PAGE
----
Forbearance, Subordinated Debt, and the Cost of Capital for Insured Depository Institutions
Among the proposals intended to prevent the commercial banking industry from suffering a fate similar to that of the nation's savings and loans (S&Ls) is the requirement that banks issue subordinated debt. The claims of the holders of such debt are subordinate to the claims of the Federal Deposit Insurance Corporation (FDIC), which reduces the agency's exposure to loss. Furthermore, the rates paid on subordinated debt theoretically reflect a bank's riskiness; thus, a subordinated debt requirement penalizes relatively risky institutions by imposing market discipline. However, as is the case with competing regulatory proposals, the efficacy of a subordinated debt requirement is directly affected by regulators' adherence to stated guidelines.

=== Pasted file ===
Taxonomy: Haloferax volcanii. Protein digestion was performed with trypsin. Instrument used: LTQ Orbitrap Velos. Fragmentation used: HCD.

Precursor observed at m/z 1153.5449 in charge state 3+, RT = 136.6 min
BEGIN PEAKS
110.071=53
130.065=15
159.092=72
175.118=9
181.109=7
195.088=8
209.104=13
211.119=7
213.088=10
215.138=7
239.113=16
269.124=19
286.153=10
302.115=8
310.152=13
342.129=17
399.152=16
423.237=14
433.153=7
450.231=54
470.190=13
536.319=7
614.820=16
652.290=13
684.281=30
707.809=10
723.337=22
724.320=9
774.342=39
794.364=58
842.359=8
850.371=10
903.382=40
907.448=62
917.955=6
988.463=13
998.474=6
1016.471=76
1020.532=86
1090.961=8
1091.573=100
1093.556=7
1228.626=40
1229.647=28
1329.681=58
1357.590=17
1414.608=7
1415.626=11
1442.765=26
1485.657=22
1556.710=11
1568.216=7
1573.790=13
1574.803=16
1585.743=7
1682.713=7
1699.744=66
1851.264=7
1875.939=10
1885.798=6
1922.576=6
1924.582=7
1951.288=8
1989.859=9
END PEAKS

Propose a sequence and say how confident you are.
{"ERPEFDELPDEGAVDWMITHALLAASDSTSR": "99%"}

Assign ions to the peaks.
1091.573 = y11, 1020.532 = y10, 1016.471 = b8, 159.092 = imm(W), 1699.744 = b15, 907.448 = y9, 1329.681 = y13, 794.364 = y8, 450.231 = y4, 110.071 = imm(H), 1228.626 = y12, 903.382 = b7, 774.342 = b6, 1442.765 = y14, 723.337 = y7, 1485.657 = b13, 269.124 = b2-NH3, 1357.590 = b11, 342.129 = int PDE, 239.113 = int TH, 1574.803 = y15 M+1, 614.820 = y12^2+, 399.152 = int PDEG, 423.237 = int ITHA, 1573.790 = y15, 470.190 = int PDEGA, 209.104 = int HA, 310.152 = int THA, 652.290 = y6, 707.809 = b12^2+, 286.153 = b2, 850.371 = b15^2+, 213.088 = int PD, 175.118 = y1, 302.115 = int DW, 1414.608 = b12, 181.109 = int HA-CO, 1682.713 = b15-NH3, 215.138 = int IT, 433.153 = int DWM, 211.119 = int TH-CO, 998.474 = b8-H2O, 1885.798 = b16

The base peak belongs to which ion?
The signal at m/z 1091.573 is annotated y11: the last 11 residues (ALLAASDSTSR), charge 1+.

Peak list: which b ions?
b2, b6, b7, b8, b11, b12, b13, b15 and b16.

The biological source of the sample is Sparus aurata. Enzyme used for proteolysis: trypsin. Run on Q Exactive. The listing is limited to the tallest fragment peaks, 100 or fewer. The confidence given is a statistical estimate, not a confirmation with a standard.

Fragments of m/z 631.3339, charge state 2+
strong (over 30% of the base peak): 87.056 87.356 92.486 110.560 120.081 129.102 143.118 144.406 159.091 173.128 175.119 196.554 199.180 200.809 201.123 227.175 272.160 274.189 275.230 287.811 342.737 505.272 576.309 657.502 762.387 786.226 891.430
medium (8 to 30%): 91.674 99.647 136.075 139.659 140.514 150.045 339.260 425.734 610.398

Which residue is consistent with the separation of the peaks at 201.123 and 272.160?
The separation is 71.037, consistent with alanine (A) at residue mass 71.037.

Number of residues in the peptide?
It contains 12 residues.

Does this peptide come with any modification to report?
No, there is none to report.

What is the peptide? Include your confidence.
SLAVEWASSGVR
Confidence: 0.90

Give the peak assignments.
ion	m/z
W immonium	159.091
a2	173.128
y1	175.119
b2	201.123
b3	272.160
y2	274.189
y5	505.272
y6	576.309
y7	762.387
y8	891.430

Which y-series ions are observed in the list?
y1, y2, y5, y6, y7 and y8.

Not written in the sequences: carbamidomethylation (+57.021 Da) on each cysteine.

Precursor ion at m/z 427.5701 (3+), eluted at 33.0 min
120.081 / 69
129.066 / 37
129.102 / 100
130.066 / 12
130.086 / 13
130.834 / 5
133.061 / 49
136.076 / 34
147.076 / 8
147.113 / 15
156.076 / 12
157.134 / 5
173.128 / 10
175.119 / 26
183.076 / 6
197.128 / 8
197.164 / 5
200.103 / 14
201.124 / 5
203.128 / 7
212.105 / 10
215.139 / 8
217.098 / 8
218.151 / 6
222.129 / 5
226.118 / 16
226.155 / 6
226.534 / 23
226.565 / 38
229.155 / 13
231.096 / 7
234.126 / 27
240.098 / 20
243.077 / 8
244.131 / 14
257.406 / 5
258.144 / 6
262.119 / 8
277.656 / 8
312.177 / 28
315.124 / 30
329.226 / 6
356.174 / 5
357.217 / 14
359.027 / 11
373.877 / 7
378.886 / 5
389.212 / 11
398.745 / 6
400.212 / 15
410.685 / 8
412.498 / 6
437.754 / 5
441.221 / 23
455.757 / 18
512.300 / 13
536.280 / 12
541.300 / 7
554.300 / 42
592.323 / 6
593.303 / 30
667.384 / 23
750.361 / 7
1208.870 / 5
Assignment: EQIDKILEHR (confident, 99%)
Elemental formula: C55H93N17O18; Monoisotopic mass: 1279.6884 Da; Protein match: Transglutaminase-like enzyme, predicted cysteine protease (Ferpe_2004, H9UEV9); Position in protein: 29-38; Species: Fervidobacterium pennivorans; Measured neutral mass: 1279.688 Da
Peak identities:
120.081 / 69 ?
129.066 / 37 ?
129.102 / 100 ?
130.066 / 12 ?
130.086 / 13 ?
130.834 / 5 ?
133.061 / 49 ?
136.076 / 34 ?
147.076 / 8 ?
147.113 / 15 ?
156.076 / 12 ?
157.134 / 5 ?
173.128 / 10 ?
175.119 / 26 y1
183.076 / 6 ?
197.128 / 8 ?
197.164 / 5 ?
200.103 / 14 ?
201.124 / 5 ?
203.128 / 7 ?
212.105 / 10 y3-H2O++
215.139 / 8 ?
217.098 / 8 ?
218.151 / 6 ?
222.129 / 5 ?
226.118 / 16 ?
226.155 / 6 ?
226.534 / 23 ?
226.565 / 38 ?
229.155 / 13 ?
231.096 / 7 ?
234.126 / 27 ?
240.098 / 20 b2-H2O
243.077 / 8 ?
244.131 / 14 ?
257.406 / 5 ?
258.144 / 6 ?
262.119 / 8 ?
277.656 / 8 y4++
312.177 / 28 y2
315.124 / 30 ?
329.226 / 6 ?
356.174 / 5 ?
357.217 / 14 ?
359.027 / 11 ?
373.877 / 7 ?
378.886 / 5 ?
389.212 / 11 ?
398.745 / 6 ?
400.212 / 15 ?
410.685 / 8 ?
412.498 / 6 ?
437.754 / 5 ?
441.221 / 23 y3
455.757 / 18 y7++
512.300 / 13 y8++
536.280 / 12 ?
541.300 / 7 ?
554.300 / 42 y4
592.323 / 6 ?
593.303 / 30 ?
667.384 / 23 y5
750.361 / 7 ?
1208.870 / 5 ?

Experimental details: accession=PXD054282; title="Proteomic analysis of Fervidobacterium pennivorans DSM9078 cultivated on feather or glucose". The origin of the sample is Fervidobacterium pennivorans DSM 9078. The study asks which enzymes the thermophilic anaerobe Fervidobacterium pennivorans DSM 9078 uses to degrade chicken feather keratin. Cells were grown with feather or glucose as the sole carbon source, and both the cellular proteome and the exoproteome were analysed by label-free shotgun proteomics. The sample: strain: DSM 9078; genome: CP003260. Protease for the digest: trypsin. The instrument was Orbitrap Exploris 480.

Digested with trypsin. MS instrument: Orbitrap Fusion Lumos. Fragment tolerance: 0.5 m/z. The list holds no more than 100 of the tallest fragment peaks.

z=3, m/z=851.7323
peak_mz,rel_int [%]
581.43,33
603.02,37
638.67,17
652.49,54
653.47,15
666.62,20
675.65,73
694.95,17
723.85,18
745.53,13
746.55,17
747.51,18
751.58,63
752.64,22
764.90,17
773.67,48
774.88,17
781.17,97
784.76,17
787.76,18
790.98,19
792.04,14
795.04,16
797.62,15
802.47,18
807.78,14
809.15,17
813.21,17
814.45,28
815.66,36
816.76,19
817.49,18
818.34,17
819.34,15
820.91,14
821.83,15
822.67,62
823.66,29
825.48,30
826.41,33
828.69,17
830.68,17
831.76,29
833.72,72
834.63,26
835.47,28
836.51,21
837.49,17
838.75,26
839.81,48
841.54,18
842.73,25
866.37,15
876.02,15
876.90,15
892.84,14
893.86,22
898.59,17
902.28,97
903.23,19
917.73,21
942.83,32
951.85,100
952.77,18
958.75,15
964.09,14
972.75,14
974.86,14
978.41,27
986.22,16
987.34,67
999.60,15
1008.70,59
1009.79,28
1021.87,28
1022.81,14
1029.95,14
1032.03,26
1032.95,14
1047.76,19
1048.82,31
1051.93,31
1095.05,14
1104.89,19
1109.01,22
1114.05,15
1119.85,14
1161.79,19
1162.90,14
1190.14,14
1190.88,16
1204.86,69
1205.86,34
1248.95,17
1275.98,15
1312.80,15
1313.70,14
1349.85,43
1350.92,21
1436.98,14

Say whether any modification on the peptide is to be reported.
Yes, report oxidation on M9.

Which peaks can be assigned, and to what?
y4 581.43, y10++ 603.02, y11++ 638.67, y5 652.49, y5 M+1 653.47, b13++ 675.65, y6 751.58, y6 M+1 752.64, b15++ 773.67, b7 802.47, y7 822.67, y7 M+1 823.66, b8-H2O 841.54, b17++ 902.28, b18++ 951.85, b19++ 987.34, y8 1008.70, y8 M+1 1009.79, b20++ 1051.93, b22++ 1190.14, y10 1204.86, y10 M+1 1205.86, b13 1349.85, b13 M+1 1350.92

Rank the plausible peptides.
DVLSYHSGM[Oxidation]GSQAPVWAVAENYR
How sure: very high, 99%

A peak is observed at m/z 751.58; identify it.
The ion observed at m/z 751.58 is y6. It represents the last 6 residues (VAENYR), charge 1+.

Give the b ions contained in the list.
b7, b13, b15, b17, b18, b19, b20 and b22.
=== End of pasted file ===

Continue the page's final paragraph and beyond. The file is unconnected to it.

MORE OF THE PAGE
Suggested citation: Osterberg, William P., and James B. Thomson. “Forbearance, Subordinated Debt, and the Cost of Capital for Insured Depository Institutions,” Federal Reserve Bank of Cleveland, Economic Review, vol. 28, no. 3, pp. 16-26, 09.01.1992.